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Banking is a Confidence Game

Some thoughts on the banking crisis and recent issue with Silicon Valley Bank. There are continued cracks in the confidence game that is banking.

When the FED 'makes' a dollar that didn't exist when they create new money they do so as a loan to the bank of say $1. That bank can then lend 10X that amount of $10 for every $1 that was created.

A private equity firm borrowing that $10 from the bank and invests in a start-up that issues stock (a form of $) that it values at 100X due to the 'potential' for growth. That start-up starts doing business and uses that stock to borrow money from the bank to grow, and as it grows it deposits the money it is earning with the bank.

The new deposits allow the bank to lend more... to new start-ups. This works well in an expanding economy - just as a Ponzi scheme works as long as there are new participants.

I've been saying for some time now that Safety, Liquidity and Return are the 3 big items we care about and everyone focuses on Safety and Return until they care about Liquidity - as Liquidity always hits you like a truck when it hits.

What contributed to the SIVB failure? (PS - did you know their CFO was at Lehman bank before this bank?)

Example: You are a company, say ROKU, that banks at SIVB. You have $2B sitting in your corporate checking account earning .125%. SIVB is making its money by investing that cash in higher interest-rate-paying treasuries. They are using LAG as we talked about in the Tale of Two Tellers.

The problem? ROKU realizes they could be investing that money in higher interest-rate treasuries too, so they ask for their $2B back to invest it. Where is their money? SIVB had invested it in those higher interest-rate-paying treasuries in the form of long bonds, and what happens when interest rates go up? Those long bonds are worth less. They now have to see those bonds at a big loss, (if the had 3% long bonds - they'll have to sell the at a discount to get the yield up to 5% ((today's rates)) and that was about a $2B discount) to get the cash they needed to give to clients so they could take their money and invest it themselves.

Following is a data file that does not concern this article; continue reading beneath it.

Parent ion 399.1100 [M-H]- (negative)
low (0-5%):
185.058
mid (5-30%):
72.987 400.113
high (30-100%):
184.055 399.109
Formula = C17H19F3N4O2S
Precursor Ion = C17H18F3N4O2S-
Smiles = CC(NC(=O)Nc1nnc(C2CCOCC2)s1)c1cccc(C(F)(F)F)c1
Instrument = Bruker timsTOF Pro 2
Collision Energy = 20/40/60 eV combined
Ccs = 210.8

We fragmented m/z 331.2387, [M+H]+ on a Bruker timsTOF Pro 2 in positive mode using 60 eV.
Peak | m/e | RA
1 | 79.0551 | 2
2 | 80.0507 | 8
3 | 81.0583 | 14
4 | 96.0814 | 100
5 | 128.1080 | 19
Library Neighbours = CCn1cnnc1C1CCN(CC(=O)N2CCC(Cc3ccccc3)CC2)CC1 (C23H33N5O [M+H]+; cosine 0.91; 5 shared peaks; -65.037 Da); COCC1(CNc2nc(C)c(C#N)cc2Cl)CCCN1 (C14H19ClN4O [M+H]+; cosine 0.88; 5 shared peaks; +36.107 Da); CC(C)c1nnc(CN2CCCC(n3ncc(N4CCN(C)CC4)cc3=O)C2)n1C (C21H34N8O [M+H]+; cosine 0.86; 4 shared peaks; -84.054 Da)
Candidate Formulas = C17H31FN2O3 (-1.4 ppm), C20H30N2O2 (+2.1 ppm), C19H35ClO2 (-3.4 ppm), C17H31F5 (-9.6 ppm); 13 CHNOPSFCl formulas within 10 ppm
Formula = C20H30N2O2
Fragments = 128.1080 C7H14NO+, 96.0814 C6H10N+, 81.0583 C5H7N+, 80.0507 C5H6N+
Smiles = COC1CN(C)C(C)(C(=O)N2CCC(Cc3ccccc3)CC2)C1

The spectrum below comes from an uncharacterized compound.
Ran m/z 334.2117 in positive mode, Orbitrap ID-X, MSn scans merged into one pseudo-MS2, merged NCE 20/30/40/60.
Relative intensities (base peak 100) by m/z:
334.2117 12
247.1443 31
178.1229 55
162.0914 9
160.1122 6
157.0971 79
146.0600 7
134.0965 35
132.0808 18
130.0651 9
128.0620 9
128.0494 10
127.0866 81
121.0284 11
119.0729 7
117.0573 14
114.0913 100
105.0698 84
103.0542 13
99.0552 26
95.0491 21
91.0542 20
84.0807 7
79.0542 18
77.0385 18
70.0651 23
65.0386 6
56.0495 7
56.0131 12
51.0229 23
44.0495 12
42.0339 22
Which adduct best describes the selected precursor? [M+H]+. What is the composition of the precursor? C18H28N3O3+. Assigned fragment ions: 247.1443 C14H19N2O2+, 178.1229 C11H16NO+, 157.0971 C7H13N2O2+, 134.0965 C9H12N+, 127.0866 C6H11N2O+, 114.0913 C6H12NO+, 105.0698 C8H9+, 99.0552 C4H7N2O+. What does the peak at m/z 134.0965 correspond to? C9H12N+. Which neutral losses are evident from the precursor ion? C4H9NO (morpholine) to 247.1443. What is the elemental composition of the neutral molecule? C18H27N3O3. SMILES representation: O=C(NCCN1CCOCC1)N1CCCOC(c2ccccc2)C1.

Once they report those losses - customers see those losses and get scared and they try to take their money out too... we've now gone from expansion to contraction and liquidity events based on contraction are like the house of cards you built as a kid - they take a long time to build, a lot of energy and planning (think - 20 years of lending to start-ups) but they collapse in an instant.

We are starting to see this play out, remember about 5 months ago I shared I had moved all my cash into short-term treasuries, and money markets paying 4-5%? That was money the bank was earning the spread on, and now I am earning that spread. This is starting to happen in mass, and that's creating serious liquidity problems globally, just as it is creating a problem for the FED who has to pay all that interest.

This is happening globally now - money can move at a click of a button to a new location, location, location - and that creates additional volatility.

I'm not an economist, but I've been saying the FED will raise rates till inflation is lower OR until something breaks... things are starting to break.

Be nimble and be Liquid.

TIP: This is bad for the markets, but usually good for lenders, as this could drive the FED to intervene sooner and lower rates, or provide other bailouts and stimulus that would drive spirits to be more positive.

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